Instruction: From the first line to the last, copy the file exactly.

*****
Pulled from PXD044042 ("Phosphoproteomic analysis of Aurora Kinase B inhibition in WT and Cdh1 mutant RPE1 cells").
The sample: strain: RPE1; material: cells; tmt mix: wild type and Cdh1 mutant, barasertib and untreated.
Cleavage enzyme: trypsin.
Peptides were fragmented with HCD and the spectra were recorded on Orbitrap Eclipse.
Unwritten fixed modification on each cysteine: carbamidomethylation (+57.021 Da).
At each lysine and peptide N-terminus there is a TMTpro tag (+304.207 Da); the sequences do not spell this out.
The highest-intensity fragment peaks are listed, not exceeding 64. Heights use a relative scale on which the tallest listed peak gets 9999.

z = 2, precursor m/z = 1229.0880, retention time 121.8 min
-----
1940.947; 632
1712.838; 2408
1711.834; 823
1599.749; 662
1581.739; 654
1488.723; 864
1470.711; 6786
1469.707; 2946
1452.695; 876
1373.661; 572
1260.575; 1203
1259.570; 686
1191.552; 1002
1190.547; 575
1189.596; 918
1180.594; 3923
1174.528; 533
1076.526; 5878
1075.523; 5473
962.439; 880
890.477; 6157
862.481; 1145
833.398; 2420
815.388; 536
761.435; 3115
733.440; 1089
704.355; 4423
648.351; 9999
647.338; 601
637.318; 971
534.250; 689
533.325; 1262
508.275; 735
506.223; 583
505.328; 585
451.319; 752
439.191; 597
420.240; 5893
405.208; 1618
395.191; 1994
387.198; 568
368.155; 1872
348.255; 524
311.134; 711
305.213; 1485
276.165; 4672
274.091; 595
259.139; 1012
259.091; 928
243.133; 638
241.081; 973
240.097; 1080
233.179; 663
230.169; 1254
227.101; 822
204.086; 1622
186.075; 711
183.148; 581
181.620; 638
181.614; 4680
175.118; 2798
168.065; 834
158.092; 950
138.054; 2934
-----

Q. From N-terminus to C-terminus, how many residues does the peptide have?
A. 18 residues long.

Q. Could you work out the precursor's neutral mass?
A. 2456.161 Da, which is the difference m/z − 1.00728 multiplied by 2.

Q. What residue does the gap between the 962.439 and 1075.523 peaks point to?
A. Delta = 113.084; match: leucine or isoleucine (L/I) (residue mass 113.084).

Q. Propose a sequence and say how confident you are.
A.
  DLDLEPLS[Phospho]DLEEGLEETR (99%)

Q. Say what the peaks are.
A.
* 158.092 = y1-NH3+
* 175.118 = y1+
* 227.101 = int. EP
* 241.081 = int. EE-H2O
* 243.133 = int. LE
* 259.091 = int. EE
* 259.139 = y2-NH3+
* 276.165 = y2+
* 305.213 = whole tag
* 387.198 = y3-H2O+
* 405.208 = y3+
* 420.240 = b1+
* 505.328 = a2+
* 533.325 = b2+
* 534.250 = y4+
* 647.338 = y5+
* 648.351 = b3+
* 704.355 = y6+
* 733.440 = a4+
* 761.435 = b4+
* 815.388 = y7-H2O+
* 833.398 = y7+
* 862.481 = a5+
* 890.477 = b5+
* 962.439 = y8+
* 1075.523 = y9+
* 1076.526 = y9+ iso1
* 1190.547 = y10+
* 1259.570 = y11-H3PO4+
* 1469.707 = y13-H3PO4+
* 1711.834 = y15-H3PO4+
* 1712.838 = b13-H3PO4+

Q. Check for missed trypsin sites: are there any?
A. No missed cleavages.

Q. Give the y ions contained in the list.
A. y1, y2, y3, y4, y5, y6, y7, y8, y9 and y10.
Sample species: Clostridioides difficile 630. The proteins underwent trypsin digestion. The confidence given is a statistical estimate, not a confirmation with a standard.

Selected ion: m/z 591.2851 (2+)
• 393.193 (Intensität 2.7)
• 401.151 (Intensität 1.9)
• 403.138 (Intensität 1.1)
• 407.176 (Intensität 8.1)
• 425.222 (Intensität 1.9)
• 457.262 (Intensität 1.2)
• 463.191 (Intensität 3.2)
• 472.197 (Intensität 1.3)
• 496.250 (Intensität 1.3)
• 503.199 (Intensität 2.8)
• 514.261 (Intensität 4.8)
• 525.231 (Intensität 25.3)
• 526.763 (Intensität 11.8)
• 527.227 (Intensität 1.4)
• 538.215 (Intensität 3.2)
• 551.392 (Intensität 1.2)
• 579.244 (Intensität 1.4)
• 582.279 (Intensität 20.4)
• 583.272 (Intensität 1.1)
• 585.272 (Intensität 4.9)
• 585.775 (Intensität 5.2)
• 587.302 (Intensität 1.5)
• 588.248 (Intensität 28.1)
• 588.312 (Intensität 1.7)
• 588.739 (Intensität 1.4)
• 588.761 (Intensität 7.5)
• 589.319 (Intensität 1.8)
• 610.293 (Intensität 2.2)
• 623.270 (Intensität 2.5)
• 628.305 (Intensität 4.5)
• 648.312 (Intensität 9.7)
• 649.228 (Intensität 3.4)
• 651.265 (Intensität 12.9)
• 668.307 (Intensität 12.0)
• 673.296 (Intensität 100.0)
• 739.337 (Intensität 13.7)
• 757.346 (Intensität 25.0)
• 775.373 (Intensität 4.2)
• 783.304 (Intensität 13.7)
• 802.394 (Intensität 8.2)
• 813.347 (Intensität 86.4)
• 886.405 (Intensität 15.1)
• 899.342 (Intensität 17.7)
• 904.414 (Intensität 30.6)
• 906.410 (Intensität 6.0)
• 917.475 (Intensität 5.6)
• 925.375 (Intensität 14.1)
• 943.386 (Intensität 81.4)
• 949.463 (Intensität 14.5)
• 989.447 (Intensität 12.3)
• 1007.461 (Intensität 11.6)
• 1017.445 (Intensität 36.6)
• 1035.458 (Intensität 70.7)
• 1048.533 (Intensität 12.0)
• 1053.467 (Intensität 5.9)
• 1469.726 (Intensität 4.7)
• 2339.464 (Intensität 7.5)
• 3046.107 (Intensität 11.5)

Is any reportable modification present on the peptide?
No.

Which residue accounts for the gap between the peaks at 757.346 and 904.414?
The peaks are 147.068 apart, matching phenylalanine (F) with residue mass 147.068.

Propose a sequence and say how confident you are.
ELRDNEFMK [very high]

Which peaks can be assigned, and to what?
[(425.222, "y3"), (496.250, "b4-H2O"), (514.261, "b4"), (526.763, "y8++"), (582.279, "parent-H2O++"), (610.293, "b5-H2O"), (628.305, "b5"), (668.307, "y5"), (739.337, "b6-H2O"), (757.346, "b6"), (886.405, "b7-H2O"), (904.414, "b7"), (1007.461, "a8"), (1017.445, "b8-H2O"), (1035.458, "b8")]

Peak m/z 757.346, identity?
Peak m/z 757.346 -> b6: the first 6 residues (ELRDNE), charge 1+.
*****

Pulled from PXD044042 ("Phosphoproteomic analysis of Aurora Kinase B inhibition in WT and Cdh1 mutant RPE1 cells").
The sample: strain: RPE1; material: cells; tmt mix: wild type and Cdh1 mutant, barasertib and untreated.
Cleavage enzyme: trypsin.
Peptides were fragmented with HCD and the spectra were recorded on Orbitrap Eclipse.
Unwritten fixed modification on each cysteine: carbamidomethylation (+57.021 Da).
At each lysine and peptide N-terminus there is a TMTpro tag (+304.207 Da); the sequences do not spell this out.
The highest-intensity fragment peaks are listed, not exceeding 64. Heights use a relative scale on which the tallest listed peak gets 9999.

z = 2, precursor m/z = 1229.0880, retention time 121.8 min
-----
1940.947; 632
1712.838; 2408
1711.834; 823
1599.749; 662
1581.739; 654
1488.723; 864
1470.711; 6786
1469.707; 2946
1452.695; 876
1373.661; 572
1260.575; 1203
1259.570; 686
1191.552; 1002
1190.547; 575
1189.596; 918
1180.594; 3923
1174.528; 533
1076.526; 5878
1075.523; 5473
962.439; 880
890.477; 6157
862.481; 1145
833.398; 2420
815.388; 536
761.435; 3115
733.440; 1089
704.355; 4423
648.351; 9999
647.338; 601
637.318; 971
534.250; 689
533.325; 1262
508.275; 735
506.223; 583
505.328; 585
451.319; 752
439.191; 597
420.240; 5893
405.208; 1618
395.191; 1994
387.198; 568
368.155; 1872
348.255; 524
311.134; 711
305.213; 1485
276.165; 4672
274.091; 595
259.139; 1012
259.091; 928
243.133; 638
241.081; 973
240.097; 1080
233.179; 663
230.169; 1254
227.101; 822
204.086; 1622
186.075; 711
183.148; 581
181.620; 638
181.614; 4680
175.118; 2798
168.065; 834
158.092; 950
138.054; 2934
-----

Q. From N-terminus to C-terminus, how many residues does the peptide have?
A. 18 residues long.

Q. Could you work out the precursor's neutral mass?
A. 2456.161 Da, which is the difference m/z − 1.00728 multiplied by 2.

Q. What residue does the gap between the 962.439 and 1075.523 peaks point to?
A. Delta = 113.084; match: leucine or isoleucine (L/I) (residue mass 113.084).

Q. Propose a sequence and say how confident you are.
A.
  DLDLEPLS[Phospho]DLEEGLEETR (99%)

Q. Say what the peaks are.
A.
* 158.092 = y1-NH3+
* 175.118 = y1+
* 227.101 = int. EP
* 241.081 = int. EE-H2O
* 243.133 = int. LE
* 259.091 = int. EE
* 259.139 = y2-NH3+
* 276.165 = y2+
* 305.213 = whole tag
* 387.198 = y3-H2O+
* 405.208 = y3+
* 420.240 = b1+
* 505.328 = a2+
* 533.325 = b2+
* 534.250 = y4+
* 647.338 = y5+
* 648.351 = b3+
* 704.355 = y6+
* 733.440 = a4+
* 761.435 = b4+
* 815.388 = y7-H2O+
* 833.398 = y7+
* 862.481 = a5+
* 890.477 = b5+
* 962.439 = y8+
* 1075.523 = y9+
* 1076.526 = y9+ iso1
* 1190.547 = y10+
* 1259.570 = y11-H3PO4+
* 1469.707 = y13-H3PO4+
* 1711.834 = y15-H3PO4+
* 1712.838 = b13-H3PO4+

Q. Check for missed trypsin sites: are there any?
A. No missed cleavages.

Q. Give the y ions contained in the list.
A. y1, y2, y3, y4, y5, y6, y7, y8, y9 and y10.
Sample species: Clostridioides difficile 630. The proteins underwent trypsin digestion. The confidence given is a statistical estimate, not a confirmation with a standard.

Selected ion: m/z 591.2851 (2+)
• 393.193 (Intensität 2.7)
• 401.151 (Intensität 1.9)
• 403.138 (Intensität 1.1)
• 407.176 (Intensität 8.1)
• 425.222 (Intensität 1.9)
• 457.262 (Intensität 1.2)
• 463.191 (Intensität 3.2)
• 472.197 (Intensität 1.3)
• 496.250 (Intensität 1.3)
• 503.199 (Intensität 2.8)
• 514.261 (Intensität 4.8)
• 525.231 (Intensität 25.3)
• 526.763 (Intensität 11.8)
• 527.227 (Intensität 1.4)
• 538.215 (Intensität 3.2)
• 551.392 (Intensität 1.2)
• 579.244 (Intensität 1.4)
• 582.279 (Intensität 20.4)
• 583.272 (Intensität 1.1)
• 585.272 (Intensität 4.9)
• 585.775 (Intensität 5.2)
• 587.302 (Intensität 1.5)
• 588.248 (Intensität 28.1)
• 588.312 (Intensität 1.7)
• 588.739 (Intensität 1.4)
• 588.761 (Intensität 7.5)
• 589.319 (Intensität 1.8)
• 610.293 (Intensität 2.2)
• 623.270 (Intensität 2.5)
• 628.305 (Intensität 4.5)
• 648.312 (Intensität 9.7)
• 649.228 (Intensität 3.4)
• 651.265 (Intensität 12.9)
• 668.307 (Intensität 12.0)
• 673.296 (Intensität 100.0)
• 739.337 (Intensität 13.7)
• 757.346 (Intensität 25.0)
• 775.373 (Intensität 4.2)
• 783.304 (Intensität 13.7)
• 802.394 (Intensität 8.2)
• 813.347 (Intensität 86.4)
• 886.405 (Intensität 15.1)
• 899.342 (Intensität 17.7)
• 904.414 (Intensität 30.6)
• 906.410 (Intensität 6.0)
• 917.475 (Intensität 5.6)
• 925.375 (Intensität 14.1)
• 943.386 (Intensität 81.4)
• 949.463 (Intensität 14.5)
• 989.447 (Intensität 12.3)
• 1007.461 (Intensität 11.6)
• 1017.445 (Intensität 36.6)
• 1035.458 (Intensität 70.7)
• 1048.533 (Intensität 12.0)
• 1053.467 (Intensität 5.9)
• 1469.726 (Intensität 4.7)
• 2339.464 (Intensität 7.5)
• 3046.107 (Intensität 11.5)

Is any reportable modification present on the peptide?
No.

Which residue accounts for the gap between the peaks at 757.346 and 904.414?
The peaks are 147.068 apart, matching phenylalanine (F) with residue mass 147.068.

Propose a sequence and say how confident you are.
ELRDNEFMK [very high]

Which peaks can be assigned, and to what?
[(425.222, "y3"), (496.250, "b4-H2O"), (514.261, "b4"), (526.763, "y8++"), (582.279, "parent-H2O++"), (610.293, "b5-H2O"), (628.305, "b5"), (668.307, "y5"), (739.337, "b6-H2O"), (757.346, "b6"), (886.405, "b7-H2O"), (904.414, "b7"), (1007.461, "a8"), (1017.445, "b8-H2O"), (1035.458, "b8")]

Peak m/z 757.346, identity?
Peak m/z 757.346 -> b6: the first 6 residues (ELRDNE), charge 1+.